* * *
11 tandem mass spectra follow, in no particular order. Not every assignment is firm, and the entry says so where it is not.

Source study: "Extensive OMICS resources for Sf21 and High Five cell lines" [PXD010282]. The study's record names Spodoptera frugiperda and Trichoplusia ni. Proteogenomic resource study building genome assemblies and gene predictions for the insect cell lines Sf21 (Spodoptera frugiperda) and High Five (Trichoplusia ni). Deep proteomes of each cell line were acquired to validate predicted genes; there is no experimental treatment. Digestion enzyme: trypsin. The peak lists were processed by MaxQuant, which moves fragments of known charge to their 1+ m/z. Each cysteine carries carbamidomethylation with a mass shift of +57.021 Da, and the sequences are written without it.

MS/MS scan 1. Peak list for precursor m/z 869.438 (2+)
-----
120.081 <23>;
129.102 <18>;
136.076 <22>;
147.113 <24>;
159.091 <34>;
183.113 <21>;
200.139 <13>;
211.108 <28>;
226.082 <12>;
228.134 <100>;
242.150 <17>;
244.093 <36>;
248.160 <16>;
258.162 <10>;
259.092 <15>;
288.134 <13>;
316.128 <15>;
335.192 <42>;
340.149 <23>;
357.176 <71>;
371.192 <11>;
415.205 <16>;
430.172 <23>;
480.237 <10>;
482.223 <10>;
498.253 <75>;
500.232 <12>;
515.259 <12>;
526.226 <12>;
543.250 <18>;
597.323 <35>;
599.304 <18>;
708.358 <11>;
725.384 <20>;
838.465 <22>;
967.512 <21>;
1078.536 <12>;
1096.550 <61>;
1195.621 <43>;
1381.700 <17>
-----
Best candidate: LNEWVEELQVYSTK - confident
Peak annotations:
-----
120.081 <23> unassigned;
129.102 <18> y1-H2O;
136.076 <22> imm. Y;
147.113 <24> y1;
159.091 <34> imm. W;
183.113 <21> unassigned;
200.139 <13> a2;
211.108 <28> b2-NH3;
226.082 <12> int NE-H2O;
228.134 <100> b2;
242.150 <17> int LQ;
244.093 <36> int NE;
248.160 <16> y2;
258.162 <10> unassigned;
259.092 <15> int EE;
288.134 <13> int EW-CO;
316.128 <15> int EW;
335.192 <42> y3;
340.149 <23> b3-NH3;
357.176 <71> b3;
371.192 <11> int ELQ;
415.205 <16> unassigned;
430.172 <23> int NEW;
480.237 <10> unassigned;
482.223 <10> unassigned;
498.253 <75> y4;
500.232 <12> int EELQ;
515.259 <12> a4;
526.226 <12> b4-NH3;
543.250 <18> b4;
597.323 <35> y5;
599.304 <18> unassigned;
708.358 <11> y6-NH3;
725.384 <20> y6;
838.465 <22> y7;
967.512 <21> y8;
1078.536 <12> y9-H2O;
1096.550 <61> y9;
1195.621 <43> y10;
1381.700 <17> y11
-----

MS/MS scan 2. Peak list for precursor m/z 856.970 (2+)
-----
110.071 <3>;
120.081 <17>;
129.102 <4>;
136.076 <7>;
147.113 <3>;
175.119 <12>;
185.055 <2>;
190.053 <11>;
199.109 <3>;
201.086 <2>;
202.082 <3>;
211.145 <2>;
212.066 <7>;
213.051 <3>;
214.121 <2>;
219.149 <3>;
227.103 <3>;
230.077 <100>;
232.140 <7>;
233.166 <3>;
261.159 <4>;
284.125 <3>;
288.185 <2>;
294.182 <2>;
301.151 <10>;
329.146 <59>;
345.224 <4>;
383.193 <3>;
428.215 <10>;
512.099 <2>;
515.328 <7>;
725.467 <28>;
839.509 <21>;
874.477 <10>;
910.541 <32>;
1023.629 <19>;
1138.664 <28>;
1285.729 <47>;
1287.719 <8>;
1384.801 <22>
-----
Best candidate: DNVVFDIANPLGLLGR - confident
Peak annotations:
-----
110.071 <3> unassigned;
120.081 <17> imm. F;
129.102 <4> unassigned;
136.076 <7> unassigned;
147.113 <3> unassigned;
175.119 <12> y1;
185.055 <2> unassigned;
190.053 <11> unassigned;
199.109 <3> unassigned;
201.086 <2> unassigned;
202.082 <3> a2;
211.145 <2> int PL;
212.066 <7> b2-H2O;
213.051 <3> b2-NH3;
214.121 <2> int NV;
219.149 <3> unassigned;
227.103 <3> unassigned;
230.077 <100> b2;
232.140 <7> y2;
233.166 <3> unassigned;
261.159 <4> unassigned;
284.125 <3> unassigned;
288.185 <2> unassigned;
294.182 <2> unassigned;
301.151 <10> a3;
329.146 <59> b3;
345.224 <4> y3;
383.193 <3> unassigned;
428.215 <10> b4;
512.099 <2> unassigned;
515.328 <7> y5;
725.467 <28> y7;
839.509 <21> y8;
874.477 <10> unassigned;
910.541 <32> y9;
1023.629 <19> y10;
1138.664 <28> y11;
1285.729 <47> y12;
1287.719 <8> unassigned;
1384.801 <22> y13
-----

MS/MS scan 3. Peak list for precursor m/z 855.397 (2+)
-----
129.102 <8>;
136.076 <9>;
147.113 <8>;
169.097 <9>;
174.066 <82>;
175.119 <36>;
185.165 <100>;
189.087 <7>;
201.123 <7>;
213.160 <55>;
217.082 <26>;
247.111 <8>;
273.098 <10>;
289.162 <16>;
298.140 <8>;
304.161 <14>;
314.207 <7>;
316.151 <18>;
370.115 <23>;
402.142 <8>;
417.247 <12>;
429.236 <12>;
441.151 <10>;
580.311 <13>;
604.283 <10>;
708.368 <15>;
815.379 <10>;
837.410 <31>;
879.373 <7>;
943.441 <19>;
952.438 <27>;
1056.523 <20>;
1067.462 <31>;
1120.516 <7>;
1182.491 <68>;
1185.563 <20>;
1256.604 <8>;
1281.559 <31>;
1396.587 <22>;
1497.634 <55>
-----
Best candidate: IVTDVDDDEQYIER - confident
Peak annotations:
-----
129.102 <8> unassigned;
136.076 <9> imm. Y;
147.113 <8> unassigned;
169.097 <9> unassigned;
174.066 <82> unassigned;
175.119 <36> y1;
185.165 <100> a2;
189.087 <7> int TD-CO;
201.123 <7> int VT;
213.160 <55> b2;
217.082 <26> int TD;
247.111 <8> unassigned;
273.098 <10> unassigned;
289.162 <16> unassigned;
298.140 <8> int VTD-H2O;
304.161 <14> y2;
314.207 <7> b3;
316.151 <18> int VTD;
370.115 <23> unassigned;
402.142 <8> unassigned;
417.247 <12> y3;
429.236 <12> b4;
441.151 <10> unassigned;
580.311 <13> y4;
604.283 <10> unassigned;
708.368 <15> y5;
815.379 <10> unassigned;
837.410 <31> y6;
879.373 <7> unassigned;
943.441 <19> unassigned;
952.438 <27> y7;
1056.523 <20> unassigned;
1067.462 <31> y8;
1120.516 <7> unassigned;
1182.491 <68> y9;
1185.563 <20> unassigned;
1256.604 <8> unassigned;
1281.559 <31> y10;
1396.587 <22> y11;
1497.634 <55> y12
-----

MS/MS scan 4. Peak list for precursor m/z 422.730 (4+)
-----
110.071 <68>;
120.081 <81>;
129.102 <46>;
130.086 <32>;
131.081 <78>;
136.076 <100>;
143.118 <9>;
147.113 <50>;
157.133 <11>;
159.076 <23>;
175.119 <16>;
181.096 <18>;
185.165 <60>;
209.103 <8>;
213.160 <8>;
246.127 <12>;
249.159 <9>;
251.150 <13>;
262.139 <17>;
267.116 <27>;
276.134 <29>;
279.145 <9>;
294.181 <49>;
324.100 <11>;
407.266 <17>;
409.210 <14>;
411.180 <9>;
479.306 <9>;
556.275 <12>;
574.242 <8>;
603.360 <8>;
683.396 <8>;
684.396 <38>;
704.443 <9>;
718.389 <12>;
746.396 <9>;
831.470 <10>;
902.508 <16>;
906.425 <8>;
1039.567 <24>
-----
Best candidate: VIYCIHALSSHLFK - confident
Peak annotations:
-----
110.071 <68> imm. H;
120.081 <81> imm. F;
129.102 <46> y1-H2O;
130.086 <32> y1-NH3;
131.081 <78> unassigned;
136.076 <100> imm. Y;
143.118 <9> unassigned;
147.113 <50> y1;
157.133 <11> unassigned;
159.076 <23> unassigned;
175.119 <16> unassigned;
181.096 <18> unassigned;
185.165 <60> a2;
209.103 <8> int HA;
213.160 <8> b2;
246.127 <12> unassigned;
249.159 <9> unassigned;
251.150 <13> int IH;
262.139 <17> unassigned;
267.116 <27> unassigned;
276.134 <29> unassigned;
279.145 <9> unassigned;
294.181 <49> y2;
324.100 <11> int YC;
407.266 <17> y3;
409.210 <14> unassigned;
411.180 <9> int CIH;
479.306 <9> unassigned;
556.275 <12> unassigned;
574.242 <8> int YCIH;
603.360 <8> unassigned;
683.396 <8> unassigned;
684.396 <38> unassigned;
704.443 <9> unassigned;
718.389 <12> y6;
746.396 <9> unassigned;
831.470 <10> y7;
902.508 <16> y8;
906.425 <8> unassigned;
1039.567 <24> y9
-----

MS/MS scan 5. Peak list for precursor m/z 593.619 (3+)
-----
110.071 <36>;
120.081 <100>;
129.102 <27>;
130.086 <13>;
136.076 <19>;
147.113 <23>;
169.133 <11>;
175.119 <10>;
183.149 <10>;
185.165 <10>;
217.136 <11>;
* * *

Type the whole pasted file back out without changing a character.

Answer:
11 tandem mass spectra follow, in no particular order. Not every assignment is firm, and the entry says so where it is not.

Source study: "Extensive OMICS resources for Sf21 and High Five cell lines" [PXD010282]. The study's record names Spodoptera frugiperda and Trichoplusia ni. Proteogenomic resource study building genome assemblies and gene predictions for the insect cell lines Sf21 (Spodoptera frugiperda) and High Five (Trichoplusia ni). Deep proteomes of each cell line were acquired to validate predicted genes; there is no experimental treatment. Digestion enzyme: trypsin. The peak lists were processed by MaxQuant, which moves fragments of known charge to their 1+ m/z. Each cysteine carries carbamidomethylation with a mass shift of +57.021 Da, and the sequences are written without it.

MS/MS scan 1. Peak list for precursor m/z 869.438 (2+)
-----
120.081 <23>;
129.102 <18>;
136.076 <22>;
147.113 <24>;
159.091 <34>;
183.113 <21>;
200.139 <13>;
211.108 <28>;
226.082 <12>;
228.134 <100>;
242.150 <17>;
244.093 <36>;
248.160 <16>;
258.162 <10>;
259.092 <15>;
288.134 <13>;
316.128 <15>;
335.192 <42>;
340.149 <23>;
357.176 <71>;
371.192 <11>;
415.205 <16>;
430.172 <23>;
480.237 <10>;
482.223 <10>;
498.253 <75>;
500.232 <12>;
515.259 <12>;
526.226 <12>;
543.250 <18>;
597.323 <35>;
599.304 <18>;
708.358 <11>;
725.384 <20>;
838.465 <22>;
967.512 <21>;
1078.536 <12>;
1096.550 <61>;
1195.621 <43>;
1381.700 <17>
-----
Best candidate: LNEWVEELQVYSTK - confident
Peak annotations:
-----
120.081 <23> unassigned;
129.102 <18> y1-H2O;
136.076 <22> imm. Y;
147.113 <24> y1;
159.091 <34> imm. W;
183.113 <21> unassigned;
200.139 <13> a2;
211.108 <28> b2-NH3;
226.082 <12> int NE-H2O;
228.134 <100> b2;
242.150 <17> int LQ;
244.093 <36> int NE;
248.160 <16> y2;
258.162 <10> unassigned;
259.092 <15> int EE;
288.134 <13> int EW-CO;
316.128 <15> int EW;
335.192 <42> y3;
340.149 <23> b3-NH3;
357.176 <71> b3;
371.192 <11> int ELQ;
415.205 <16> unassigned;
430.172 <23> int NEW;
480.237 <10> unassigned;
482.223 <10> unassigned;
498.253 <75> y4;
500.232 <12> int EELQ;
515.259 <12> a4;
526.226 <12> b4-NH3;
543.250 <18> b4;
597.323 <35> y5;
599.304 <18> unassigned;
708.358 <11> y6-NH3;
725.384 <20> y6;
838.465 <22> y7;
967.512 <21> y8;
1078.536 <12> y9-H2O;
1096.550 <61> y9;
1195.621 <43> y10;
1381.700 <17> y11
-----

MS/MS scan 2. Peak list for precursor m/z 856.970 (2+)
-----
110.071 <3>;
120.081 <17>;
129.102 <4>;
136.076 <7>;
147.113 <3>;
175.119 <12>;
185.055 <2>;
190.053 <11>;
199.109 <3>;
201.086 <2>;
202.082 <3>;
211.145 <2>;
212.066 <7>;
213.051 <3>;
214.121 <2>;
219.149 <3>;
227.103 <3>;
230.077 <100>;
232.140 <7>;
233.166 <3>;
261.159 <4>;
284.125 <3>;
288.185 <2>;
294.182 <2>;
301.151 <10>;
329.146 <59>;
345.224 <4>;
383.193 <3>;
428.215 <10>;
512.099 <2>;
515.328 <7>;
725.467 <28>;
839.509 <21>;
874.477 <10>;
910.541 <32>;
1023.629 <19>;
1138.664 <28>;
1285.729 <47>;
1287.719 <8>;
1384.801 <22>
-----
Best candidate: DNVVFDIANPLGLLGR - confident
Peak annotations:
-----
110.071 <3> unassigned;
120.081 <17> imm. F;
129.102 <4> unassigned;
136.076 <7> unassigned;
147.113 <3> unassigned;
175.119 <12> y1;
185.055 <2> unassigned;
190.053 <11> unassigned;
199.109 <3> unassigned;
201.086 <2> unassigned;
202.082 <3> a2;
211.145 <2> int PL;
212.066 <7> b2-H2O;
213.051 <3> b2-NH3;
214.121 <2> int NV;
219.149 <3> unassigned;
227.103 <3> unassigned;
230.077 <100> b2;
232.140 <7> y2;
233.166 <3> unassigned;
261.159 <4> unassigned;
284.125 <3> unassigned;
288.185 <2> unassigned;
294.182 <2> unassigned;
301.151 <10> a3;
329.146 <59> b3;
345.224 <4> y3;
383.193 <3> unassigned;
428.215 <10> b4;
512.099 <2> unassigned;
515.328 <7> y5;
725.467 <28> y7;
839.509 <21> y8;
874.477 <10> unassigned;
910.541 <32> y9;
1023.629 <19> y10;
1138.664 <28> y11;
1285.729 <47> y12;
1287.719 <8> unassigned;
1384.801 <22> y13
-----

MS/MS scan 3. Peak list for precursor m/z 855.397 (2+)
-----
129.102 <8>;
136.076 <9>;
147.113 <8>;
169.097 <9>;
174.066 <82>;
175.119 <36>;
185.165 <100>;
189.087 <7>;
201.123 <7>;
213.160 <55>;
217.082 <26>;
247.111 <8>;
273.098 <10>;
289.162 <16>;
298.140 <8>;
304.161 <14>;
314.207 <7>;
316.151 <18>;
370.115 <23>;
402.142 <8>;
417.247 <12>;
429.236 <12>;
441.151 <10>;
580.311 <13>;
604.283 <10>;
708.368 <15>;
815.379 <10>;
837.410 <31>;
879.373 <7>;
943.441 <19>;
952.438 <27>;
1056.523 <20>;
1067.462 <31>;
1120.516 <7>;
1182.491 <68>;
1185.563 <20>;
1256.604 <8>;
1281.559 <31>;
1396.587 <22>;
1497.634 <55>
-----
Best candidate: IVTDVDDDEQYIER - confident
Peak annotations:
-----
129.102 <8> unassigned;
136.076 <9> imm. Y;
147.113 <8> unassigned;
169.097 <9> unassigned;
174.066 <82> unassigned;
175.119 <36> y1;
185.165 <100> a2;
189.087 <7> int TD-CO;
201.123 <7> int VT;
213.160 <55> b2;
217.082 <26> int TD;
247.111 <8> unassigned;
273.098 <10> unassigned;
289.162 <16> unassigned;
298.140 <8> int VTD-H2O;
304.161 <14> y2;
314.207 <7> b3;
316.151 <18> int VTD;
370.115 <23> unassigned;
402.142 <8> unassigned;
417.247 <12> y3;
429.236 <12> b4;
441.151 <10> unassigned;
580.311 <13> y4;
604.283 <10> unassigned;
708.368 <15> y5;
815.379 <10> unassigned;
837.410 <31> y6;
879.373 <7> unassigned;
943.441 <19> unassigned;
952.438 <27> y7;
1056.523 <20> unassigned;
1067.462 <31> y8;
1120.516 <7> unassigned;
1182.491 <68> y9;
1185.563 <20> unassigned;
1256.604 <8> unassigned;
1281.559 <31> y10;
1396.587 <22> y11;
1497.634 <55> y12
-----

MS/MS scan 4. Peak list for precursor m/z 422.730 (4+)
-----
110.071 <68>;
120.081 <81>;
129.102 <46>;
130.086 <32>;
131.081 <78>;
136.076 <100>;
143.118 <9>;
147.113 <50>;
157.133 <11>;
159.076 <23>;
175.119 <16>;
181.096 <18>;
185.165 <60>;
209.103 <8>;
213.160 <8>;
246.127 <12>;
249.159 <9>;
251.150 <13>;
262.139 <17>;
267.116 <27>;
276.134 <29>;
279.145 <9>;
294.181 <49>;
324.100 <11>;
407.266 <17>;
409.210 <14>;
411.180 <9>;
479.306 <9>;
556.275 <12>;
574.242 <8>;
603.360 <8>;
683.396 <8>;
684.396 <38>;
704.443 <9>;
718.389 <12>;
746.396 <9>;
831.470 <10>;
902.508 <16>;
906.425 <8>;
1039.567 <24>
-----
Best candidate: VIYCIHALSSHLFK - confident
Peak annotations:
-----
110.071 <68> imm. H;
120.081 <81> imm. F;
129.102 <46> y1-H2O;
130.086 <32> y1-NH3;
131.081 <78> unassigned;
136.076 <100> imm. Y;
143.118 <9> unassigned;
147.113 <50> y1;
157.133 <11> unassigned;
159.076 <23> unassigned;
175.119 <16> unassigned;
181.096 <18> unassigned;
185.165 <60> a2;
209.103 <8> int HA;
213.160 <8> b2;
246.127 <12> unassigned;
249.159 <9> unassigned;
251.150 <13> int IH;
262.139 <17> unassigned;
267.116 <27> unassigned;
276.134 <29> unassigned;
279.145 <9> unassigned;
294.181 <49> y2;
324.100 <11> int YC;
407.266 <17> y3;
409.210 <14> unassigned;
411.180 <9> int CIH;
479.306 <9> unassigned;
556.275 <12> unassigned;
574.242 <8> int YCIH;
603.360 <8> unassigned;
683.396 <8> unassigned;
684.396 <38> unassigned;
704.443 <9> unassigned;
718.389 <12> y6;
746.396 <9> unassigned;
831.470 <10> y7;
902.508 <16> y8;
906.425 <8> unassigned;
1039.567 <24> y9
-----

MS/MS scan 5. Peak list for precursor m/z 593.619 (3+)
-----
110.071 <36>;
120.081 <100>;
129.102 <27>;
130.086 <13>;
136.076 <19>;
147.113 <23>;
169.133 <11>;
175.119 <10>;
183.149 <10>;
185.165 <10>;
217.136 <11>;